Britain strode out in its quest for empire. Colonialism, it told itself, carried its superior system of government to remote corners of the world and bestowed power and riches along the way. The US was a reluctant entrant to the club of great powers. Its economy surpassed that of Britain during the 1870s, but it wasn’t until 1945 that it fully took its place at the centre of world affairs.
America’s journey from Thomas Jefferson’s aversion to foreign entanglements to its post-1945 restructuring of the international order was stuttering and painful. The forces that pulled it by turns towards isolationism and interventionism still live on — witness President George W Bush’s military misadventures in the Middle East and Donald Trump’s America First unilateralism. Those on both sides of the argument have generally paid scant attention to consequences elsewhere.
For Europeans, if there is something worse than an over-mighty superpower it is an absent America content to leave the rest of the world to settle its own scores. Even now, as Joe Biden’s administration leads the west’s response to Russian aggression in Ukraine, Europeans fret that Trump might yet find a way back to the White House in 2024.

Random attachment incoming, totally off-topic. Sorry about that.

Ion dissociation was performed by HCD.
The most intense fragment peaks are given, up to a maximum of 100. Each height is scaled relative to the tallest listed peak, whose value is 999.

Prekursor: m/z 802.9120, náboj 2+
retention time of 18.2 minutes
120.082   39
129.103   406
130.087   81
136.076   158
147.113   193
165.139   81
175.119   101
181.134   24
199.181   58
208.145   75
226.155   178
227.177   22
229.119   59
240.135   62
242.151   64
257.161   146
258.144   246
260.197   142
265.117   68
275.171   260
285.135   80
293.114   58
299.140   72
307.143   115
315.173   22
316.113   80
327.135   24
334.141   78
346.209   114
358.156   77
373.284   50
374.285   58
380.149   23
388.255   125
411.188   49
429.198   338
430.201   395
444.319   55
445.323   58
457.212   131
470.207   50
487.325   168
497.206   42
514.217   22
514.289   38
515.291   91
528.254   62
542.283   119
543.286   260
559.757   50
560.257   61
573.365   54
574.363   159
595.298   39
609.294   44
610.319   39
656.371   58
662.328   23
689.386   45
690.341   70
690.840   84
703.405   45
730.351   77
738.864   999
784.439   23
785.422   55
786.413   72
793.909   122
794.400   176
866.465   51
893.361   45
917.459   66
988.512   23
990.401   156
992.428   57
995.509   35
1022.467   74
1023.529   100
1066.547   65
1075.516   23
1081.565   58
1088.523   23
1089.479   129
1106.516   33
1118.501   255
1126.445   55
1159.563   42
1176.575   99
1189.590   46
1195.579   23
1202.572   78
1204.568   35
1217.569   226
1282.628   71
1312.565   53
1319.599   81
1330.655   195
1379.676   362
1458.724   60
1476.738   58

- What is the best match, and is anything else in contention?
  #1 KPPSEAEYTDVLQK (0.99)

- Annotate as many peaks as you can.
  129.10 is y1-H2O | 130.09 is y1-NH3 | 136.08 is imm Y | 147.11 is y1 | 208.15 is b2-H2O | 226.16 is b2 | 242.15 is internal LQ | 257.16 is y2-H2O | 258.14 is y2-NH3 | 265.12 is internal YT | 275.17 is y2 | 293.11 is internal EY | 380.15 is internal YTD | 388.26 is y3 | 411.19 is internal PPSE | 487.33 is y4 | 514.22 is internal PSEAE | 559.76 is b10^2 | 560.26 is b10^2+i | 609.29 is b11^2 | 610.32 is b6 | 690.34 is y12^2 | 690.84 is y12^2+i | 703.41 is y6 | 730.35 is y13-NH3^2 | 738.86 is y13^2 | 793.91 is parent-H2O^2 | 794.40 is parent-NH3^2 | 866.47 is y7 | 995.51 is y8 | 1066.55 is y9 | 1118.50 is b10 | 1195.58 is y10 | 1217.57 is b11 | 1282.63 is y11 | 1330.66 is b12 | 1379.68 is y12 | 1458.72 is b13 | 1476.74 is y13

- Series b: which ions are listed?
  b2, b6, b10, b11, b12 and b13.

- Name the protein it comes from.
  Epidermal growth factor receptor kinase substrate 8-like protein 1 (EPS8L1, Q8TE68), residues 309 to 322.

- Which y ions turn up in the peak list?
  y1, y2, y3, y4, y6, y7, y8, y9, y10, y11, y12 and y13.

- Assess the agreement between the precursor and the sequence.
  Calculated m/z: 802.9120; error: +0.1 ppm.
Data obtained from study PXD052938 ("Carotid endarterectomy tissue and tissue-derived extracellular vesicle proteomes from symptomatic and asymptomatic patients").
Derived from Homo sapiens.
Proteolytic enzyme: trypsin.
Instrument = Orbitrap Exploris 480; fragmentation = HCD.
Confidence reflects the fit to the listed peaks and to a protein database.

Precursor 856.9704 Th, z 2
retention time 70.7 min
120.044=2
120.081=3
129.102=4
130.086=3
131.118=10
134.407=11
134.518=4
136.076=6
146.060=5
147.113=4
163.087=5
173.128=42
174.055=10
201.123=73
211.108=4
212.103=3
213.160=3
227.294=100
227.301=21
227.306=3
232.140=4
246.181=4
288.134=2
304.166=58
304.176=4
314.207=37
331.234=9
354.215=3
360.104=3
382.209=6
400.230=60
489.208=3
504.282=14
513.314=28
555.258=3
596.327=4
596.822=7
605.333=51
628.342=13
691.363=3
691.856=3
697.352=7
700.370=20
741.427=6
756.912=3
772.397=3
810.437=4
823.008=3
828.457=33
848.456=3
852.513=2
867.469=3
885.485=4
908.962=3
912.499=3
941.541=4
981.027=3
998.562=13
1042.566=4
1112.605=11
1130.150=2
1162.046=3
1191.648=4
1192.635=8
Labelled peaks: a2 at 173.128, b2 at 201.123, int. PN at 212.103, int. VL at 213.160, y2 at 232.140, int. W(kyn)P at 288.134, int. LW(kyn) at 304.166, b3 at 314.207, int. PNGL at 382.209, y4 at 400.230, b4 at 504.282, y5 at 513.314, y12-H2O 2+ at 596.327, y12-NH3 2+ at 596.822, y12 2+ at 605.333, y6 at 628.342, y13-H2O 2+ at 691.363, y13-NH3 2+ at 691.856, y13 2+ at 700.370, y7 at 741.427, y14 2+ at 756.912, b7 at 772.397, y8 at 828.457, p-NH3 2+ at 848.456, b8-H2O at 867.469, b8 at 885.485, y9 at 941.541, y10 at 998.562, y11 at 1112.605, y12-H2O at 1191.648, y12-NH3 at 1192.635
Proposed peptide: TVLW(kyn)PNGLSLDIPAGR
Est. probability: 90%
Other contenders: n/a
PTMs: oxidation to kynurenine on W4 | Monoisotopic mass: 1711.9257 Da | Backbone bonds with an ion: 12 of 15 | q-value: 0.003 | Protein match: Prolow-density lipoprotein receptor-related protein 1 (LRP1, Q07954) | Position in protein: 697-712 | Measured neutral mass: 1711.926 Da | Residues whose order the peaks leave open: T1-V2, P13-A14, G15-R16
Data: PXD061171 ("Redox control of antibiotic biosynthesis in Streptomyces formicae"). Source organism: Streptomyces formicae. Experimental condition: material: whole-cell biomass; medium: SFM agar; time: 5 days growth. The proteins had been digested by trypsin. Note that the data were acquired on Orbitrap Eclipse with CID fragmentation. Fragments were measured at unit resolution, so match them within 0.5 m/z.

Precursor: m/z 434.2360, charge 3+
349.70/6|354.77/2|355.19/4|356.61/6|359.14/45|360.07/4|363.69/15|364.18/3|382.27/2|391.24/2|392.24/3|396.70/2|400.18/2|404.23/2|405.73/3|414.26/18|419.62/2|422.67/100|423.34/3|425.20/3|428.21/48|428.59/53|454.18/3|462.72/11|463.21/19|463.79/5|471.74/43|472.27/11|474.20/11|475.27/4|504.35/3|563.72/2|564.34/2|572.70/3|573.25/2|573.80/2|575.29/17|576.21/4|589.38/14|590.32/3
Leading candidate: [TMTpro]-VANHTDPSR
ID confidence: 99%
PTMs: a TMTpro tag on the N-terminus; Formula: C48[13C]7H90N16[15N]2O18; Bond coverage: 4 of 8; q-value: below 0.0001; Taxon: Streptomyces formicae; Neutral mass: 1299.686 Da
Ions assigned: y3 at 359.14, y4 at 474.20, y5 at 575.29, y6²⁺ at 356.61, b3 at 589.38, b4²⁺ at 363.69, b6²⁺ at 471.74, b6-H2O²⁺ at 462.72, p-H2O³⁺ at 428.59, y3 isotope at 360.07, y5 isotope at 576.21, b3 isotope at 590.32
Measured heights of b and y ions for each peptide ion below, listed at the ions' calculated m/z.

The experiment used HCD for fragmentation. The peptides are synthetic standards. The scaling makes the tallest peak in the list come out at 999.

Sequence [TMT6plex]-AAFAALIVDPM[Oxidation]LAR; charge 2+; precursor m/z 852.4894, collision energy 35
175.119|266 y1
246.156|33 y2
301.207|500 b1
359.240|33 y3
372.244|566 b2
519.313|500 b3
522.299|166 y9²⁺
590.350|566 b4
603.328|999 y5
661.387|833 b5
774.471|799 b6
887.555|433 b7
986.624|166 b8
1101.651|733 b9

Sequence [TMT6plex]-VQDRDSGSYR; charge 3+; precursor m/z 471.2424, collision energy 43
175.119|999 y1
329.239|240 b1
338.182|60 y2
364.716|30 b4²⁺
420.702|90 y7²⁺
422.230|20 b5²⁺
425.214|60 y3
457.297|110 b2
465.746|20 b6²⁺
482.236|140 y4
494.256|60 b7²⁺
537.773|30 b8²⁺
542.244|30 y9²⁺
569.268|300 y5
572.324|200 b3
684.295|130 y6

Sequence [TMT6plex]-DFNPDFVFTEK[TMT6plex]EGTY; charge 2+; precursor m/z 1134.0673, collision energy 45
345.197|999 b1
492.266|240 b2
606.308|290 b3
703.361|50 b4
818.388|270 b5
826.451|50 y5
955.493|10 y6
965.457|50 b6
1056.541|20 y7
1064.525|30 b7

Robert Kagan, a scholar at the Brookings Institution, is an unabashed apostle for the utility of US power in upholding international order. He was prominent among the cheerleaders for GW Bush’s wars in Iraq and Afghanistan and a critic of Barack Obama’s efforts to draw a tighter line around Washington’s responsibilities. Americans are from Mars and Europeans from Venus, he observed, when allies protested at the toppling of Saddam Hussein.
So in charting America’s hesitant path during the four decades of the 20th century before its hand was forced by the Japanese bombing of Pearl Harbor in 1941, Kagan has an agenda: the collapse of world order during that period was in no small part due to America’s refusal to pick up the baton from the British empire.
Today’s isolationists, Kagan believes, should take note. The world, though, has changed. A century on, the US remains the world’s pre-eminent power but its dominion is contested, not least by China’s rise and by Russia’s revanchism. And it confronts enemies within. As Richard Haass, a former US diplomat, explains, if America wants to hold its own in a world that could sleepwalk again into great power conflict, it needs to fix its democracy. Trump’s…